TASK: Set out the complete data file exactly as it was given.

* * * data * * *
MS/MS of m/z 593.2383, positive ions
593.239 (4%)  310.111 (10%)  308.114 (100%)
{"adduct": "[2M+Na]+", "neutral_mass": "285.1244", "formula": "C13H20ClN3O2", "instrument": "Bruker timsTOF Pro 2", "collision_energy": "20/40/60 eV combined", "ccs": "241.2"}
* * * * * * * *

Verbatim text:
MS/MS of m/z 593.2383, positive ions
593.239 (4%)  310.111 (10%)  308.114 (100%)
{"adduct": "[2M+Na]+", "neutral_mass": "285.1244", "formula": "C13H20ClN3O2", "instrument": "Bruker timsTOF Pro 2", "collision_energy": "20/40/60 eV combined", "ccs": "241.2"}